Why is Rogers trying to kill a brand new $19 per month cell provider?
They’re at it again: telecom giants Rogers and Bell are trying to crush an innovative, affordable mobile provider. We’re taking this to the CRTC, and we need you to stand with us.
In January, an innovative new startup called Sugar Mobile launched and began offering wireless plans from just $19 a month – a price that customers of the Big Three (Bell, Rogers, and Telus) can only dream of.
The CBC reported that Sugar Mobile could finally “shake up the cellphone oligopoly” with its innovative model. The company operates a hybrid WiFi and cellular network that is a drastic departure from how the wireless industry operates in Canada. Their model is similar to Republic Wireless, a new cell provider that’s set up shop in the U.S. to much fanfare, and helped create a low-cost alternative for mobile phone users.
In many parts of the country, it is becoming possible to stay connected to a Wi-Fi network almost all the time – especially if you’re someone like a university student or if you work in a dense urban centre. By making extensive use of WiFi networks Sugar Mobile’s wireless plans can be much cheaper than Canada’s incumbent providers who control 90% of the mobile market (see Display 5.5.0 here), while forcing us to pay the highest bills in the industrialized world.
This type of innovation – and lower-cost plans that result – are not a great sign for companies such as Bell, Rogers, and Telus. However, it’s a sign the giants appear to have noticed.
About two weeks ago, both CBC News and The Globe and Mail reported that telecom giant Rogers was trying to block Sugar Mobile from their wireless networks, in an attempt to paralyze the company. To make matters worse, Canada’s most aggressive telecom company, Bell, piled on to support Rogers’ anti-competitive move.
Rogers says that Sugar is violating the terms of its roaming agreement. But this is nonsense. Innovative services like Sugar, also known as “mobile virtual network operators” or “MVNOs” in policy-wonk-speak, are allowed in part under the CRTC’s Regulatory framework for wholesale mobile wireless services.
As we mentioned in our comments to the Commission regarding a recent attempt to ensure fair open access rules for MVNOs, the CRTC’s framework prohibits wholesale roaming arrangements from containing clauses that restrict MVNOs who operate on the roaming partners, which, in this case, is Rogers. So, what does this mean?
Put simply: Sugar is operating within the rules and this move from Rogers and Bell is nothing more than an underhanded attempt to kill their competitors, and harm innovation.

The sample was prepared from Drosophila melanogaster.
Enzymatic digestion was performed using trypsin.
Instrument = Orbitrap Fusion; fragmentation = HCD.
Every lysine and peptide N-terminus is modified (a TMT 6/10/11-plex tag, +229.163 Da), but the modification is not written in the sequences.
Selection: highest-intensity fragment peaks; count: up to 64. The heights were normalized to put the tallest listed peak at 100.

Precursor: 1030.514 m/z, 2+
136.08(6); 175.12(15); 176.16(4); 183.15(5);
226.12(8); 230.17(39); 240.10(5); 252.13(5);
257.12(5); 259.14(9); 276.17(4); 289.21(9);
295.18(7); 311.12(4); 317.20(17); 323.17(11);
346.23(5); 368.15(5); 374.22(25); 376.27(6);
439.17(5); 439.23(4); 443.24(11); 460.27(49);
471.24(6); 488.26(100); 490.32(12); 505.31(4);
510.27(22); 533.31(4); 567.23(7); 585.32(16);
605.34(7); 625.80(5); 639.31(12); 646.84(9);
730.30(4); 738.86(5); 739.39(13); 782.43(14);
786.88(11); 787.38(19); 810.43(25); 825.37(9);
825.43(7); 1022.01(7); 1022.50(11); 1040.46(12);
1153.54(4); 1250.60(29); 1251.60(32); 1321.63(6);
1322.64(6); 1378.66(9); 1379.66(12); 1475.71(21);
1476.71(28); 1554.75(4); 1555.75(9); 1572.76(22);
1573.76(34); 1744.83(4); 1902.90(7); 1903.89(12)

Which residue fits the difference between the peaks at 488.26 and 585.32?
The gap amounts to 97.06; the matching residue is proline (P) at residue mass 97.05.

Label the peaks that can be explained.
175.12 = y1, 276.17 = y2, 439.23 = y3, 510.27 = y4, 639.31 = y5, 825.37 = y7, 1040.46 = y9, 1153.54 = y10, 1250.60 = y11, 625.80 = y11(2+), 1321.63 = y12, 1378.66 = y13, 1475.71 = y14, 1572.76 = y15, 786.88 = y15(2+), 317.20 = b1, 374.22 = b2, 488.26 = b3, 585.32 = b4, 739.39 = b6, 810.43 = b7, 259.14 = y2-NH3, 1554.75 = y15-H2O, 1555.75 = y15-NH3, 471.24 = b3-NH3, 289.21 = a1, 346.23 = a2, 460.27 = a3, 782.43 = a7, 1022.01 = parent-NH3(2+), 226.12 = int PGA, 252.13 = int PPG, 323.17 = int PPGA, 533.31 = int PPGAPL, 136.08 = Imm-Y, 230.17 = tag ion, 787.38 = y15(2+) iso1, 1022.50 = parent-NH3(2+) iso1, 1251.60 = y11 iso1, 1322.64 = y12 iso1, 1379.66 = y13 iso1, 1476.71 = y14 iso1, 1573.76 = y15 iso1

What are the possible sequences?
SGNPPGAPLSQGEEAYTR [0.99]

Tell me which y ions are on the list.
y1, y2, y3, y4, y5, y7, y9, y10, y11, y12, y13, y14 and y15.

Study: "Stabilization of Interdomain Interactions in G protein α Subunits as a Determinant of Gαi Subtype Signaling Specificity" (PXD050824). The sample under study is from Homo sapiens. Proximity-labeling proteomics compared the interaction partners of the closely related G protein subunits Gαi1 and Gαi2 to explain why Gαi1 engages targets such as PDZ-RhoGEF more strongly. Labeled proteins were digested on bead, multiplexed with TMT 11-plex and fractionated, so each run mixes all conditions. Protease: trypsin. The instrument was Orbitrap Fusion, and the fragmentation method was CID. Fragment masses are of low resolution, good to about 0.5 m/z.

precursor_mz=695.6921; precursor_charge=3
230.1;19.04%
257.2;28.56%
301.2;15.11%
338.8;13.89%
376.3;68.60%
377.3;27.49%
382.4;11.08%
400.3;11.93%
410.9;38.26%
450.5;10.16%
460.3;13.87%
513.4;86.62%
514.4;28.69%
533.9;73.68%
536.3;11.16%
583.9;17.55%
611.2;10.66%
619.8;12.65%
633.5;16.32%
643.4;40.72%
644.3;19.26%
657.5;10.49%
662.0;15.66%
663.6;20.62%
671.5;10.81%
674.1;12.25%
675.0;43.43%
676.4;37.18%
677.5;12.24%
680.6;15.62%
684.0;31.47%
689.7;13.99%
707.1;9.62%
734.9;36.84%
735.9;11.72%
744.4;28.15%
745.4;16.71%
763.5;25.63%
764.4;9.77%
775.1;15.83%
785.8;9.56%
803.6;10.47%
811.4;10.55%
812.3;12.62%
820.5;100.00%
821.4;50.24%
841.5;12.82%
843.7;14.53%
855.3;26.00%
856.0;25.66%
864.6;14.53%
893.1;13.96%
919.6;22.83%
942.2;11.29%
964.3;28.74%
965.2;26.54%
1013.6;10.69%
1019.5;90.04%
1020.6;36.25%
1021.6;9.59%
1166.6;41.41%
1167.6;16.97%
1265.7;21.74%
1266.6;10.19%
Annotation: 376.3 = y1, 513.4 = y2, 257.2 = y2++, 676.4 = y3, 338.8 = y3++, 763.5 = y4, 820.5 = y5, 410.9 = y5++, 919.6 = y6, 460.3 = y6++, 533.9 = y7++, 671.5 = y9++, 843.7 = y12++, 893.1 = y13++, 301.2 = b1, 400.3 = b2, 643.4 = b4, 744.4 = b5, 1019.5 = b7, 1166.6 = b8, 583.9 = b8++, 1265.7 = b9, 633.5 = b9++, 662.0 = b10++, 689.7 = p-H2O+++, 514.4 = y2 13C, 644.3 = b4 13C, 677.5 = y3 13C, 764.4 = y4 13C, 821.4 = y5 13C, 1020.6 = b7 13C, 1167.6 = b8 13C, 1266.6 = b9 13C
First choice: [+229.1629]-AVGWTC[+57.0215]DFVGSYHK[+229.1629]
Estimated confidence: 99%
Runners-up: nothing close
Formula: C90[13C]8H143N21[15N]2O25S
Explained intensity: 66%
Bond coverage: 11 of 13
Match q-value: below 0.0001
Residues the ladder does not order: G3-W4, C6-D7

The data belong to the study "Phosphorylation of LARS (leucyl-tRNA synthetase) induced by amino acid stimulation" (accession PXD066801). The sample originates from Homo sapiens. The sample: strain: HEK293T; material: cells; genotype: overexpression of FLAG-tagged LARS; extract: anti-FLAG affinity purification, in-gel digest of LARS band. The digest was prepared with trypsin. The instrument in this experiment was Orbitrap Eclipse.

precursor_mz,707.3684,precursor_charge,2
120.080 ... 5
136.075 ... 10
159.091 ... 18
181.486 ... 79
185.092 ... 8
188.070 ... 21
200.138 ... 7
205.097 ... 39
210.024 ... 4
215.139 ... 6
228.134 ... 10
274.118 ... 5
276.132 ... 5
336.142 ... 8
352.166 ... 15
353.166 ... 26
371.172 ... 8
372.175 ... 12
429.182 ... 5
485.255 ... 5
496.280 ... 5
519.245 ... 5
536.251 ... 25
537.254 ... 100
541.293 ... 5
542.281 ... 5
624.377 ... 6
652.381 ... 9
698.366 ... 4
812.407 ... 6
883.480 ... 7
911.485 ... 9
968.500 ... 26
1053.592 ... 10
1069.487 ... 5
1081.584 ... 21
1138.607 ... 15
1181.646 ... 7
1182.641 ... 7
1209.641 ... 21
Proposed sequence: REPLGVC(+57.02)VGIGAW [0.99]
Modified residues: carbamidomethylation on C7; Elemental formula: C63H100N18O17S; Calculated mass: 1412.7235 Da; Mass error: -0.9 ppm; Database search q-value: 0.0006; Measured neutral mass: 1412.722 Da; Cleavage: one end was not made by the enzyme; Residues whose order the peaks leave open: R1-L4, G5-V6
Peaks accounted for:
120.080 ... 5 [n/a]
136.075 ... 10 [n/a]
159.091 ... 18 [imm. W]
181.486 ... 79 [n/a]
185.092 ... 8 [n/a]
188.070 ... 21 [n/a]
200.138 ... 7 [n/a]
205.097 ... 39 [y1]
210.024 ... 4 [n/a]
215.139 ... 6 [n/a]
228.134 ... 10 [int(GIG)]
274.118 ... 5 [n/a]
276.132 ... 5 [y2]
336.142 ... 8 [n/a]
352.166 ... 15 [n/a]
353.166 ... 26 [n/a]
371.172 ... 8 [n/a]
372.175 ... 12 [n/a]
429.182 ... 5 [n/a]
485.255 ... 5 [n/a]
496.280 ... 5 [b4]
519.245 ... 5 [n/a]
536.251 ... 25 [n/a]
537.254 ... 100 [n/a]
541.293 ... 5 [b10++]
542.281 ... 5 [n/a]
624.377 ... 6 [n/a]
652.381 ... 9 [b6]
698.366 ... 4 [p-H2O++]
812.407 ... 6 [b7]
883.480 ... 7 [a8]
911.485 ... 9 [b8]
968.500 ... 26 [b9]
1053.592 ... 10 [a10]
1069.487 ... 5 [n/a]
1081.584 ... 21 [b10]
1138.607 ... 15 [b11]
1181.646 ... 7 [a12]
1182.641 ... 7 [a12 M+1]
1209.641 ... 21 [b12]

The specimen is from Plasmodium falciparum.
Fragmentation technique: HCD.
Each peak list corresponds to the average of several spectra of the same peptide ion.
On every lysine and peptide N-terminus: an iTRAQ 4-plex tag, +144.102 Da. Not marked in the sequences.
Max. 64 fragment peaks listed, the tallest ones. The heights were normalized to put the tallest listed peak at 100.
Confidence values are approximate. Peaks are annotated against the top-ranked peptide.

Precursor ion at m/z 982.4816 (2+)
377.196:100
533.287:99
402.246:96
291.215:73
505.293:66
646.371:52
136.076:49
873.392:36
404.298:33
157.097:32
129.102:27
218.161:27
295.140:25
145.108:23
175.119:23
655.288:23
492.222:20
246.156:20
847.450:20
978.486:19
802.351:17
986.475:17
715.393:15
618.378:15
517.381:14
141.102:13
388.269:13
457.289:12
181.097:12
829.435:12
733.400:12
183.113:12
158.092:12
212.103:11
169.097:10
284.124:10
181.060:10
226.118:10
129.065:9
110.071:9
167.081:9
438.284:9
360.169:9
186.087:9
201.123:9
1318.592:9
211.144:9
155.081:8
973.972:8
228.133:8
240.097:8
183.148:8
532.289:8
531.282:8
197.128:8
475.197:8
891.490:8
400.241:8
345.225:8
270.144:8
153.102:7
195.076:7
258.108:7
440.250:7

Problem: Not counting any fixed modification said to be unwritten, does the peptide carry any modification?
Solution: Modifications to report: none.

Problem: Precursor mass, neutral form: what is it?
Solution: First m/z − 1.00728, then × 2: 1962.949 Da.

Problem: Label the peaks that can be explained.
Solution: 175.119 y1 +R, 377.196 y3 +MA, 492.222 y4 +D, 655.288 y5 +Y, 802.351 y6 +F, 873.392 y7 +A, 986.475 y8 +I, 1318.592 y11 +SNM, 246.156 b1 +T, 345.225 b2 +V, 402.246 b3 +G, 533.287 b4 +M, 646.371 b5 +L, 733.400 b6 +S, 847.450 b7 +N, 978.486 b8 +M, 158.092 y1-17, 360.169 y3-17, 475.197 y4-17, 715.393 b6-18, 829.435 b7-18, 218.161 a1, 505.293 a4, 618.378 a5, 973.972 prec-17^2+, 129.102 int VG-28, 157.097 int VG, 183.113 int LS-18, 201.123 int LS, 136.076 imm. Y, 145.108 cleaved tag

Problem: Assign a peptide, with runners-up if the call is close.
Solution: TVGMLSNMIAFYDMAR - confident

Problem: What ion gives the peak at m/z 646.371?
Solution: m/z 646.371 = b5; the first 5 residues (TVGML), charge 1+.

Since Rogers announced it was going to cut the new company off, Sugar Mobile’s parent company, ICE Wireless, has launched a complaint at the CRTC and is asking them to intervene and ensure Sugar isn’t unfairly cut off from Rogers network. The CRTC is now investigating, and we have less than two weeks to convince them not to cave to Big Telecom’s demands.
In response, OpenMedia is taking action in two ways. First, we’ve been speaking with dozens of Canada’s top telecommunications experts on this, and we’ll be putting a hard-hitting, expert submission on the CRTC’s public record. Second, we’ve launched a new campaign called Stop Blocking New Providers and are asking Canadians to sign on in order to show how many of us support greater wireless choice.
Please, sign now and tell the CRTC: "Do not cave to Big Telecom’s demands. Stop these giants from blocking innovative and affordable MVNO providers." You can sign the petition at https://act.openmedia.org/blocked.
While the CRTC is on the case, we only have two weeks to stop this before the final deadline. Since our last indie provider, Wind Mobile, was just swallowed up by Shaw, this case will be a litmus test for how the CRTC plans to handle the lack of competition in our wireless market.
The stakes here are pretty high: if we can convince the CRTC to tell Rogers to take a hike, innovative new entrants like Sugar Mobile will be able to operate on a level playing field. And that could lead to lower prices for all of us.
If you haven’t already, be sure to sign the petition today.